My flight like the one that killed Ted Stevens
Bush flights in Alaska. What a rich and treacherous tradition they represent. And what an end for Ted Stevens, a real-deal frontier partisan who must have logged a million miles over his beloved tundra in flights like the one that tragically ended his life earlier today.
As soon as I saw the photo of the kind of plane that crashed with Stevens aboard (along with former NASA head Sean O'Keefe and eight others), I thought "I've been on that flight!" It was the plane ride of a lifetime, the first leg of a two-week backpacking trip I made on assignment for The Post in the Arctic National Wildlife in 2002. I'll never forget the seat-of-his-pants bravado of the pilot as he wove between the ridges and played dog-fight with the swirling snow squalls.
(My plane was a 1952 DeHavilland Beaver; Stevens' was reported to be a '57 DeHavilland Otter, the slightly bigger model).
And I also remember thinking: for some people, this must be the last thrill they ever experience.
Here's the passage from that story:
It's not easy to reach the Arctic National Wildlife Refuge, as befits what may be America's most remote patch of public wilderness. The tourist season is mostly squeezed into a few not-quite-so-cold weeks between spring melt in late May and the mosquito bloom in late June. And most trips begin as mine had on a Tuesday last month, with a dragonfly flight through the corridors of the Brooks Range in a six-seat crate of a bush plane.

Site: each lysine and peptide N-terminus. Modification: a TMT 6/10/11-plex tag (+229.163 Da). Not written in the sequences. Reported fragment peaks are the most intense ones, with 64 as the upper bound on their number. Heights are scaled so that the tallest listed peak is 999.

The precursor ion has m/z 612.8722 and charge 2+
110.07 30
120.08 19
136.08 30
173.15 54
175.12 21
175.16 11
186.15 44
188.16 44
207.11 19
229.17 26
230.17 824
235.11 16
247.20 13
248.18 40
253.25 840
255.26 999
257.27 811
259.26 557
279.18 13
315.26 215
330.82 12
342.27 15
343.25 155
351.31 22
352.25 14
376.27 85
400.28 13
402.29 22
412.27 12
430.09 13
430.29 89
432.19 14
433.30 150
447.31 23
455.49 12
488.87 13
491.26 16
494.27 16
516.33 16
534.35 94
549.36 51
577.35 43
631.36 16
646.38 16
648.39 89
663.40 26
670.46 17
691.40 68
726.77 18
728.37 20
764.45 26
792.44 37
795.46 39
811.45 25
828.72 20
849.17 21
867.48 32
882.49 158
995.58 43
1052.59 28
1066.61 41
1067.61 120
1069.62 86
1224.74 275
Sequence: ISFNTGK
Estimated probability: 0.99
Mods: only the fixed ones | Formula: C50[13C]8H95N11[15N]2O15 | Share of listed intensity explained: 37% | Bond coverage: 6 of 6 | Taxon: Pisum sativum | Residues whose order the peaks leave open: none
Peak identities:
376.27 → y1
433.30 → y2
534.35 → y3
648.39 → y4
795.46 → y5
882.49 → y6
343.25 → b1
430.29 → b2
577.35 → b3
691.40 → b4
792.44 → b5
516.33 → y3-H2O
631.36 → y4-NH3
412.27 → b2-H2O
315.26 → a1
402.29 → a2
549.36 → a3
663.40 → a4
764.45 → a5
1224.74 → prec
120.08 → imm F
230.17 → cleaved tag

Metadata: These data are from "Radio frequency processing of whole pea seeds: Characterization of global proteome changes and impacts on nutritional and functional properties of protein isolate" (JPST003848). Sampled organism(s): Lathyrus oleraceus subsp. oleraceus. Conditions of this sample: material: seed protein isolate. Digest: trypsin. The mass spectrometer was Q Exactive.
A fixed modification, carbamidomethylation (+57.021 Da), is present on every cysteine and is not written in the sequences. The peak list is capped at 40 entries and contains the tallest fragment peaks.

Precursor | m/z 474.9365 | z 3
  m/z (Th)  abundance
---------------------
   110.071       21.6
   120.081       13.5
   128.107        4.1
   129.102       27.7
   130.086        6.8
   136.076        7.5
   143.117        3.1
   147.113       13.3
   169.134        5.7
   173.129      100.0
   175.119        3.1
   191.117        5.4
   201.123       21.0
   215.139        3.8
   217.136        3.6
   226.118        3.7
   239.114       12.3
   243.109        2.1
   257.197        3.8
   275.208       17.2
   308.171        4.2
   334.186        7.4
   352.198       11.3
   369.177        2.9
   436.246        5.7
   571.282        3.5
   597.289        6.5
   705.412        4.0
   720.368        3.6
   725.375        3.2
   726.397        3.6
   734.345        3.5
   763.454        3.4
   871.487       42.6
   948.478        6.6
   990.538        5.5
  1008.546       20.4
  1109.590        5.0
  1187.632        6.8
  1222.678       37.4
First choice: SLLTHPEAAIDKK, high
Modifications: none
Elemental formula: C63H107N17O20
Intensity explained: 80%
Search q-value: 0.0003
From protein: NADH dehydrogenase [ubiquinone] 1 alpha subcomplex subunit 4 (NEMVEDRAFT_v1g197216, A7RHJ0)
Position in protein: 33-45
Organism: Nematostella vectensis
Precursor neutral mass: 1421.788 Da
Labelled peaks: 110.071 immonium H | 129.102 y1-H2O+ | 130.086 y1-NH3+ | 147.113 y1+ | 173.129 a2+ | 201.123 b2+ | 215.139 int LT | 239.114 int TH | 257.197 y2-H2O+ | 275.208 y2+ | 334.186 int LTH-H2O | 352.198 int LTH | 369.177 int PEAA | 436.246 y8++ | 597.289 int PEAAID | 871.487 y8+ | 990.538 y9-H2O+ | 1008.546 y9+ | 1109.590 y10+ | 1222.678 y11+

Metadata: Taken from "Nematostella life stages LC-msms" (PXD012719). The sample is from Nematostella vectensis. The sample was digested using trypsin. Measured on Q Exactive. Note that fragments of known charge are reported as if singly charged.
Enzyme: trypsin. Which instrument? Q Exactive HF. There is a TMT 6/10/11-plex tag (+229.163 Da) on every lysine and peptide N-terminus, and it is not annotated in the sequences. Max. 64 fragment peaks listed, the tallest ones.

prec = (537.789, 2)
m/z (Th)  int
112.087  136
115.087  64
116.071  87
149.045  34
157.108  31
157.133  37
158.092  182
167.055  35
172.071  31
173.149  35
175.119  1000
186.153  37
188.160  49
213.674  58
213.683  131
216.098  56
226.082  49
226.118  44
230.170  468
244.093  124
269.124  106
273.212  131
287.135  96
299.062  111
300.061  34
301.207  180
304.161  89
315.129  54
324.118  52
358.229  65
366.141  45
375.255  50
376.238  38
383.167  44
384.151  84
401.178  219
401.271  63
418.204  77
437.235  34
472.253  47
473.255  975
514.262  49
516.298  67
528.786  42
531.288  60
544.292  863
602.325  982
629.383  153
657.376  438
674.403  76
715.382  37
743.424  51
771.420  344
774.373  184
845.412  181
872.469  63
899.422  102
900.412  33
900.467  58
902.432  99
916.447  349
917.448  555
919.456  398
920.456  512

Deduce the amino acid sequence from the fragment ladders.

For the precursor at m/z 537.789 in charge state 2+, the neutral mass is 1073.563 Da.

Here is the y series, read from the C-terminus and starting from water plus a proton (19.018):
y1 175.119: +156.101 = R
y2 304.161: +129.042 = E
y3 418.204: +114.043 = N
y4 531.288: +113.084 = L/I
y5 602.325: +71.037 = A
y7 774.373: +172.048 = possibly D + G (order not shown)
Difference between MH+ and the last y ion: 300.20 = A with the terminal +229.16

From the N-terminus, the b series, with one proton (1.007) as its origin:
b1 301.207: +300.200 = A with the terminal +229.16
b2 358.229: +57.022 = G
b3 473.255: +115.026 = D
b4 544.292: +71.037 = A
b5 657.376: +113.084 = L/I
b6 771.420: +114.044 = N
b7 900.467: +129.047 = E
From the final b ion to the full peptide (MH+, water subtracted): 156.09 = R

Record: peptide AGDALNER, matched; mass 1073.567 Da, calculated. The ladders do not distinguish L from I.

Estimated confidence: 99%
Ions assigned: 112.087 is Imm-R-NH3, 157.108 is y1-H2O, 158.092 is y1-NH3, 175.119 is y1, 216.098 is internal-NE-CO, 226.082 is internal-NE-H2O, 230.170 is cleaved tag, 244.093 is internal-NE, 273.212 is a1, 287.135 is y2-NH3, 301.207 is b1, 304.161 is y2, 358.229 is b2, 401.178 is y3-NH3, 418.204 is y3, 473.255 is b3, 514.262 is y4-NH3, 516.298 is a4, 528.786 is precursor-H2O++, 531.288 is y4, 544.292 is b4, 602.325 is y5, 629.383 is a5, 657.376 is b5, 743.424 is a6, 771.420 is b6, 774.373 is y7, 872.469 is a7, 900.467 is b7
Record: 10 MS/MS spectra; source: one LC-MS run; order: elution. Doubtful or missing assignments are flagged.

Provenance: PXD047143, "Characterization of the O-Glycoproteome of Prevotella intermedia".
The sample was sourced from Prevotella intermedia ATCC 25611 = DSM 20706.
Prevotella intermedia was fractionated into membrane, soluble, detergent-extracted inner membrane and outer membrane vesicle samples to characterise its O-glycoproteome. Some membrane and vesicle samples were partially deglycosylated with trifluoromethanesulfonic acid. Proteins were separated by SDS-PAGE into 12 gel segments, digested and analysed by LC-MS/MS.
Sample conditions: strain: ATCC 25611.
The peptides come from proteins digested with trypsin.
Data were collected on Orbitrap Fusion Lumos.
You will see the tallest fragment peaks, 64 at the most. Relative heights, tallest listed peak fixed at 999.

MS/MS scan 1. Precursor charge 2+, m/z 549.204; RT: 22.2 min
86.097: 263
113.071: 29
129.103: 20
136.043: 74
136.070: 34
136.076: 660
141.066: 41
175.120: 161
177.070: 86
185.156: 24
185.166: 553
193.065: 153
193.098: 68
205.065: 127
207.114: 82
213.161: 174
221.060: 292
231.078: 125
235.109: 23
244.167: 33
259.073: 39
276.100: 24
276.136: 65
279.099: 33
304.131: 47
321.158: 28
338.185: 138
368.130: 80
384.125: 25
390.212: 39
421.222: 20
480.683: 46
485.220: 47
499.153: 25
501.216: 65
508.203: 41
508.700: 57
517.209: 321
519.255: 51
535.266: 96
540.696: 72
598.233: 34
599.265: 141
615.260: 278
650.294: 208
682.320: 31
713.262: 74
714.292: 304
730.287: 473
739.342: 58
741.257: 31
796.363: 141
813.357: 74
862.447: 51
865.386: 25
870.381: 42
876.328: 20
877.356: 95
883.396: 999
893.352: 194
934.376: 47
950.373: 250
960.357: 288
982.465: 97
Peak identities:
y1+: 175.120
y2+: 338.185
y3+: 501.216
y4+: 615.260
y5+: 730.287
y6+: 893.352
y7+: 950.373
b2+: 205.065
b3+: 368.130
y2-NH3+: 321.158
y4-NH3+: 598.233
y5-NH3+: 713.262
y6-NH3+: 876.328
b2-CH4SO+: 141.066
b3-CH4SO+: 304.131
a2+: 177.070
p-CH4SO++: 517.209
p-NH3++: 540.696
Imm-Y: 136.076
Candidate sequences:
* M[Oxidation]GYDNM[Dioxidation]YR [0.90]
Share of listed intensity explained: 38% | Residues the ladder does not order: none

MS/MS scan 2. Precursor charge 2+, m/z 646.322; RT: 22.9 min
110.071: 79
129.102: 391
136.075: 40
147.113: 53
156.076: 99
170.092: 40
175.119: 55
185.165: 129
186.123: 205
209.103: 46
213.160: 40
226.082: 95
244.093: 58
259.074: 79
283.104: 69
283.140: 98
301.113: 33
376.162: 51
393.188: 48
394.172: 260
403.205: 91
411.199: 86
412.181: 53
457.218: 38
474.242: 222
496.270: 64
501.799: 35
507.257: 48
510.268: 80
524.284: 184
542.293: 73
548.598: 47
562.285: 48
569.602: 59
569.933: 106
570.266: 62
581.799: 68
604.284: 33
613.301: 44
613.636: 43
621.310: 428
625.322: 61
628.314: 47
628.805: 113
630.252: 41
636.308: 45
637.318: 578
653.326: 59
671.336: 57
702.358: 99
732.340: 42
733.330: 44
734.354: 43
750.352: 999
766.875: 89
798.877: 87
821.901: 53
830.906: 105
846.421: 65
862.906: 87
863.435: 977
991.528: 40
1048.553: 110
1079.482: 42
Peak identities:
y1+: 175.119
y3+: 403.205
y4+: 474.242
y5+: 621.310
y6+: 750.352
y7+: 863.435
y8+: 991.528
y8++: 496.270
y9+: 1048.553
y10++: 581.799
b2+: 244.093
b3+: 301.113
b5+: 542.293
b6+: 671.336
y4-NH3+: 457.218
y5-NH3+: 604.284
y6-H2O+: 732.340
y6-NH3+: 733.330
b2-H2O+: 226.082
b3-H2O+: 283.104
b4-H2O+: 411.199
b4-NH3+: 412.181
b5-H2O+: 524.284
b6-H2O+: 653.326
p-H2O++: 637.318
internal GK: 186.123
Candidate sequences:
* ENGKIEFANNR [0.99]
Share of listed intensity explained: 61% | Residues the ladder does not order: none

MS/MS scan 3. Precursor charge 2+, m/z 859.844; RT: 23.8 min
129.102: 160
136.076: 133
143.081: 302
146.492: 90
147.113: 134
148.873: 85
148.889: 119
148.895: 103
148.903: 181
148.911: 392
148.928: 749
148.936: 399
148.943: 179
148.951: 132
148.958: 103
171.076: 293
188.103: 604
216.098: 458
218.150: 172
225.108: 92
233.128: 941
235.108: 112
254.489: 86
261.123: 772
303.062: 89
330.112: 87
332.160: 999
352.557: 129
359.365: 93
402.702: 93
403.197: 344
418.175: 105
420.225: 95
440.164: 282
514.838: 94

I'm part of a 10-person Sierra Club backpacking trip that had convened the night before in Fairbanks, Alaska. This morning had been a steady progression toward the untamed: a 200-mile prop flight due north from Fairbanks; a day of waiting in the rain on the gravel airstrip of an off-the-grid Indian town Arctic Village; and, now, a 90-minute barnstorm into the wilderness proper in a 1952 DeHavilland Beaver on its 10th engine.
Pilot Dirk Nickisch munched potato chips with a map of the refuge in his lap, scanning the narrow valleys for a clear route though the clouds. He had already ferried half our party out to the Aichilik River, but we suddenly found ourselves flying low in a snowstorm, pressed down by a lowering cotton ceiling. Ridges and peaks faded behind a scrim of white, and Nickisch peeled up like a fighter pilot when another route closed up.
"We may have to put down on the Sheenjek [River] and try again in the morning," Nickisch warned us. He keeps food and a sleeping bag in his plane and spent 109 unplanned nights in the wilderness two seasons ago.
We were well north of the treeline now. A few stories below, we saw our first caribou trotting along the macrame webbing of rivers and streams that drain these mountains of snow and glacier melt. On the foggy slopes -- sometimes above wing level -- Nickisch pointed out dall sheep clinging to the scree. "Your friends saw a grizzly on the Aichilik about a mile above your camp," he reported over our headphones.
The snow was heavier now, but suddenly the landscape opened up. We were over the coastal plain. "I think I can get you in, but I'm not sure I'll be able to get out again myself." He banked around, flew low over the scattering caribou and back upland between two low ridges. A mile upriver, we buzzed a cluster of snow-covered tents next to a gravel bar. He came around and dropped smoothly and quickly onto the tundra, coming to a stop with a neat pivot 30 yards from the endmost tent. We were in.
| August 10, 2010; 3:28 PM ET
Categories: More on the story | Tags: Alaska bush flights, Alaska crash, Alaska plane crash, Stevens killed, Stevens plane crash, Ted Stevens, Ted Stevens killed, bush flights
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